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First playoff in 14 years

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Anthony L. Cuaycong

Courtside

If Tom Thibodeau was more animated than usual in the sidelines of the Timberwolves’ final regular season game yesterday, it was because he fully understood the stakes involved. He was coaching the 82nd game of an arduous 2017-2018 campaign that began brightly, got sidetracked by injuries to key players midway, and threatened to end on a sour note. Considering how much fanfare accompanied the acquisition of his old Bulls reliables Jimmy Butler and Taj Gibson, not to mention Jeff Teague to complete his First Five that boasted of homegrown talents Karl-Anthony Towns and Andrew Wiggins, failure was not an option for him. He needed to win, and, in the process, ensure the first playoff appearance of the blue and green in 14 years.

Prior to the match, Thibodeau waxed optimistic, noting that erstwhile Most Valuable Player candidate Butler was back from a long period of convalescence. In noting that the four-time All-Star would not be under a minutes restriction, he likewise underscored the importance of claiming victory in front of 18,978 expectant fans. And so he did what he was wont to do under pressure: He tightened his rotation and rode his starters throughout regulation. And when the outcome couldn’t be decided in 48 minutes, he did the same in overtime: excluding offense-defense endgame substitutions, his starting unit burned rubber for the last 17 and a half minutes.

Not that Thibodeau didn’t have reason to go all out. On the contrary, his reputation as a turnaround artist was on the line; Year One with the Timberwolves didn’t go exactly as he planned, but he resolved to make significant strides in Year Two, especially with established veteran presence on the court backstopping youthful mainstays. And he was certainly rewarded: in the extra period, Butler had a bucket and five free throws to complement Teague’s timely runner that gave them the lead for good with a little over a minute left. Meanwhile, he found Towns going for 26, 14, and two in 47 minutes of work. Most crucially, he saw Wiggins calmly sink two from the charity stripe to ensure the triumph, capping an efficient 18-five-three line in 42 minutes. If nothing else, he had proof of a legitimate Big Three to rely on in the crunch.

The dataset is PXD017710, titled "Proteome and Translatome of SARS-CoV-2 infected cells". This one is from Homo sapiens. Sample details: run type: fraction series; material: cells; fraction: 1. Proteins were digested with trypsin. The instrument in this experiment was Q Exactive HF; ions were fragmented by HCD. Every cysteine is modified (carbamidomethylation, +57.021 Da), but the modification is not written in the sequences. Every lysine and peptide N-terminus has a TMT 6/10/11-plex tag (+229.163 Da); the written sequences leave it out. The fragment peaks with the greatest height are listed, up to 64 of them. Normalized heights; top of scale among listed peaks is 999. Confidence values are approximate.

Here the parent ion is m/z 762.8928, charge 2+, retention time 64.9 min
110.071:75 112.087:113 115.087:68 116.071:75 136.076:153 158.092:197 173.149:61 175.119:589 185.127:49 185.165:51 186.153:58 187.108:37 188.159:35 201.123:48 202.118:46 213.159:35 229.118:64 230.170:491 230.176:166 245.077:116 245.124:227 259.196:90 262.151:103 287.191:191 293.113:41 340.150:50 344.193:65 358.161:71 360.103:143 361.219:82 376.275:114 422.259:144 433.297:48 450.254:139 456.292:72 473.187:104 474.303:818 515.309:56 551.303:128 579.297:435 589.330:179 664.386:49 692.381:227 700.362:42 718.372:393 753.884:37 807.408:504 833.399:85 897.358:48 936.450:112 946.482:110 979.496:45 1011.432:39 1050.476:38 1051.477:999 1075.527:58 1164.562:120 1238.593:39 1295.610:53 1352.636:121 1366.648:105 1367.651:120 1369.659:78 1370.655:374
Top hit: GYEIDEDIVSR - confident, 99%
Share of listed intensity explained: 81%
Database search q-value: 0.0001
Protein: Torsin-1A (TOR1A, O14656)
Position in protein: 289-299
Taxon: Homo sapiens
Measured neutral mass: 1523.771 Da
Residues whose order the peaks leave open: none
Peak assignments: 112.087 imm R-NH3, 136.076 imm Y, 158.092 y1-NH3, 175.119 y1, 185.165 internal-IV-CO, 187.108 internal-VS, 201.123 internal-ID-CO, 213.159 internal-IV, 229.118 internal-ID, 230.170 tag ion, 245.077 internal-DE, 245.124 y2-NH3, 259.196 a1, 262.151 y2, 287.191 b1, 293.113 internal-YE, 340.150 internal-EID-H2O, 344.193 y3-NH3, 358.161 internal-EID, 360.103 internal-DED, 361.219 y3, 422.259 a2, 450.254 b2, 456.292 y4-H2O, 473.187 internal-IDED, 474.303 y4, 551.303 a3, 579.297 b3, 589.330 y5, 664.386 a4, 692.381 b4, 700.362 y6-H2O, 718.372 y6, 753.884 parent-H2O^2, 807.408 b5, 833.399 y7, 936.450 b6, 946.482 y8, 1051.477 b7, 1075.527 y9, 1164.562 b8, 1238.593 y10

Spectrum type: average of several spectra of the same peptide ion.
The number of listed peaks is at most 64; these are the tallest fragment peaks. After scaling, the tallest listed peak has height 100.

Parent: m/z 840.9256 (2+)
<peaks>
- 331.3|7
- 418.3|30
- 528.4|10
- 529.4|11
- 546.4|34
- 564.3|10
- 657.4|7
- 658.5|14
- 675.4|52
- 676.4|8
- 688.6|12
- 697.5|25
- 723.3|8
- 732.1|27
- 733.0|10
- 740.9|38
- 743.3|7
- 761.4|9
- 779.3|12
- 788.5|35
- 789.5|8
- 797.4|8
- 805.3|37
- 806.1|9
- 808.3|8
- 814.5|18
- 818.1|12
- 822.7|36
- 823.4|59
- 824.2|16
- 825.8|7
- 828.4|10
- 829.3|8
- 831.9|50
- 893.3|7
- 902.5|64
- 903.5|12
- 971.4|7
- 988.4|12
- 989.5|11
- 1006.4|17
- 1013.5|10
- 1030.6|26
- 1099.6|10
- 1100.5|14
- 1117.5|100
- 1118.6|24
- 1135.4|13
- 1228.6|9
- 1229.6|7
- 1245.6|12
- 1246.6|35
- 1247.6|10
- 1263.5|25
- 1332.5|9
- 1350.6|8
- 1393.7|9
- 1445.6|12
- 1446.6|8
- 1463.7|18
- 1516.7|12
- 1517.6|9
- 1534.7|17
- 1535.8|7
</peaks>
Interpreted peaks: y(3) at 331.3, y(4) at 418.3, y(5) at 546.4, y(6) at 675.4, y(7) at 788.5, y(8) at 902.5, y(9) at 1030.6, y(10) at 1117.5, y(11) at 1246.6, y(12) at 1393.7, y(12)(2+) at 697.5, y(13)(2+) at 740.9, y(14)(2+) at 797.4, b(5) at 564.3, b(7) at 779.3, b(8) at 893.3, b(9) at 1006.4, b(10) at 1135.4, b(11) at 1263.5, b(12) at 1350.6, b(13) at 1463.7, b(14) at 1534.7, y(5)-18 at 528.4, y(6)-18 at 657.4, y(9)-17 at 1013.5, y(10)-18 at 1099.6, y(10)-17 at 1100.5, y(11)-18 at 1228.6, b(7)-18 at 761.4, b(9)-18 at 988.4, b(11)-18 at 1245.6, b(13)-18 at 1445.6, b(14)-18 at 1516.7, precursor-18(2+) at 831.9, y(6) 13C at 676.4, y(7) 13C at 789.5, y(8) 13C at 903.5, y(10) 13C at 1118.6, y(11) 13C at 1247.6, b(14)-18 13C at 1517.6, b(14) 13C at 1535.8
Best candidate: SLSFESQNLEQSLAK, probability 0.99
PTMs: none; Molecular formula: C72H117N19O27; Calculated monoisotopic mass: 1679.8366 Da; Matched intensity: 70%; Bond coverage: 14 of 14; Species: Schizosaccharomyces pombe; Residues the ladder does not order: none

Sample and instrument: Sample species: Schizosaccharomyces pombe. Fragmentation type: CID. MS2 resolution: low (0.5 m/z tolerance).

Moving forward, the Timberwolves face an uphill climb in the playoffs. The first round will pit them against the league-leading Rockets, whom they couldn’t even come close to in four previous meetings this season. Then again, they have confidence borne of toughness and resolve in traditional Thibodeau fashion. And if they’ll go one and done, it won’t be because they didn’t try. In any case, they can celebrate a milestone; they no longer carry the burden of the longest postseason drought. They’ve succeeded in leaving behind a long trail of unfulfilled dreams. For once, a promise was not broken. For once, they carry on with pride.

 

Anthony L. Cuaycong has been writing Courtside since BusinessWorld introduced a Sports section in 1994.